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Mexico’s coronavirus peak still weeks off, 600 new deaths tallied

MEXICO CITY (Reuters) – New coronavirus cases in Mexico are expected to keep rising, a top health official said on Tuesday, even as the government pushes a gradual reopening of the economy launched at the beginning of this month.

FILE PHOTO: Luis, 62, a patient suffering from the coronavirus disease (COVID-19) and diabetes, is pictured inside a capsule as Red Cross paramedics transfer him from a hospital to another in Mexico City, Mexico, June 8, 2020. REUTERS/Edgard Garrido

“We still haven’t reached the maximum point,” Deputy Health Minister Hugo Lopez-Gatell told a morning news conference. “For several more weeks, we will keep announcing there are more cases today than yesterday.”

His assessment was largely echoed by officials from the World Health Organization and its Pan American Health Organization during a webcast news conference later in the day.

While Mexico has yet to reach peak infections, they said, officials should boost testing before any wide-scale economic reopening and stick to safety measures, including social distancing.

Government figures released on Tuesday night showed nearly 600 deaths added to the official count as total infections rose to 124,301.

Overall, reported deaths stood at 14,649.

In recent weeks, Latin America has emerged as the epicenter of the pandemic, with a spike in cases even as the tide of infection recedes elsewhere.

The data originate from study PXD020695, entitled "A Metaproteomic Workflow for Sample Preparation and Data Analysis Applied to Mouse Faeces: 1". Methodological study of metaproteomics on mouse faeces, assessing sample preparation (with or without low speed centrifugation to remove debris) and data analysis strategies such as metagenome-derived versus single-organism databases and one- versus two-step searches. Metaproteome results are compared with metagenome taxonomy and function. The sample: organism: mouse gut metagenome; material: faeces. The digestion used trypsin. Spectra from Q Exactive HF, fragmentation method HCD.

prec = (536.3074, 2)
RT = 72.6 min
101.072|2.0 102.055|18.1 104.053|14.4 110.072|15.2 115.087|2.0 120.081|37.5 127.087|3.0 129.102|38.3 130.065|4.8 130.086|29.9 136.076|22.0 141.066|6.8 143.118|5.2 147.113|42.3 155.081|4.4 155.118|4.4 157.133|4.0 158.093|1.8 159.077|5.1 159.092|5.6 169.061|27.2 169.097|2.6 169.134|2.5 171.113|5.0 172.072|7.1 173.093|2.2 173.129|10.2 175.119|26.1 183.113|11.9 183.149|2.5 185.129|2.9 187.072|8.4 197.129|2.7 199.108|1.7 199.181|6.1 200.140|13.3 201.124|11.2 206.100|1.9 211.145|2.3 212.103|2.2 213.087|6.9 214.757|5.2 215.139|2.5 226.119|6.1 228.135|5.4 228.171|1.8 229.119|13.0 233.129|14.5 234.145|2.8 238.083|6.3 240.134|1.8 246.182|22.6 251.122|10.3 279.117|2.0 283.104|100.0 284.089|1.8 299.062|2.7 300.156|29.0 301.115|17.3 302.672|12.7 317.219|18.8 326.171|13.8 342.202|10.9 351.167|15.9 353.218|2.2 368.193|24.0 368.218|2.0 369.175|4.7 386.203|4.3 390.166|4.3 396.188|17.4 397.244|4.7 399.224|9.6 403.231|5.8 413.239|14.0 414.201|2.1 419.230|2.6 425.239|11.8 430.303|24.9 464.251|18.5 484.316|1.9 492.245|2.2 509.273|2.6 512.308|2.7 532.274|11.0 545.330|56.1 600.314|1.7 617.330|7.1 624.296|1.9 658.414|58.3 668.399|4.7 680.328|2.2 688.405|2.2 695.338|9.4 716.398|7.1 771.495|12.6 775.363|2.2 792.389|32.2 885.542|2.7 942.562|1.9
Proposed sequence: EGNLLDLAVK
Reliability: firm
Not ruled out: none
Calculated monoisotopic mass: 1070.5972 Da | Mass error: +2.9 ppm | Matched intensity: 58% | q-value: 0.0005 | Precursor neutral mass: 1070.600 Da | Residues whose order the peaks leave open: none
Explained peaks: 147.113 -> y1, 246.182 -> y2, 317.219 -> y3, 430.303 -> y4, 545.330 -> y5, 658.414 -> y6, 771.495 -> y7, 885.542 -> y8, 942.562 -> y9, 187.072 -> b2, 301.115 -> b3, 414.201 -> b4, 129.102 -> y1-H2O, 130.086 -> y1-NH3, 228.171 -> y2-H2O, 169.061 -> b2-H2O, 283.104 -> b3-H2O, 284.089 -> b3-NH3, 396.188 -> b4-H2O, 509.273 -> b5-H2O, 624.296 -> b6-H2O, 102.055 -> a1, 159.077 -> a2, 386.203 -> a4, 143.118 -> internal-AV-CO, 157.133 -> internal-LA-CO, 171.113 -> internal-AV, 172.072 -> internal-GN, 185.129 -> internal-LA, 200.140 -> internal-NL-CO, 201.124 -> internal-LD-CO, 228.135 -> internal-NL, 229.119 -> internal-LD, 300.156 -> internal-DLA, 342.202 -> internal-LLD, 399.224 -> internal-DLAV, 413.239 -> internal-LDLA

Mexican officials have gradually raised the projections of total fatalities and now forecast up to 35,000 deaths through October.

A study by the Institute for Health Metrics and Evaluation at the University of Washington last week forecast up to 75,516 deaths by August.

The government previously predicted the pandemic would peak in early May, and under U.S. pressure, has begun reopening its carmaking industry, which has since been deemed essential.

But plans to further relax social-distancing measures were put on hold as infection rates continued to rise.

Lopez-Gatell, who has coordinated the nation’s response, has said disaster had been avoided even as Mexico last week overtook the United States for the first time in daily reported deaths.

Reporting by Daina Beth Solomon and David Alire Garcia; Editing by Frank Jack Daniel, Aurora Ellis and Peter Cooney

Our Standards:The Thomson Reuters Trust Principles.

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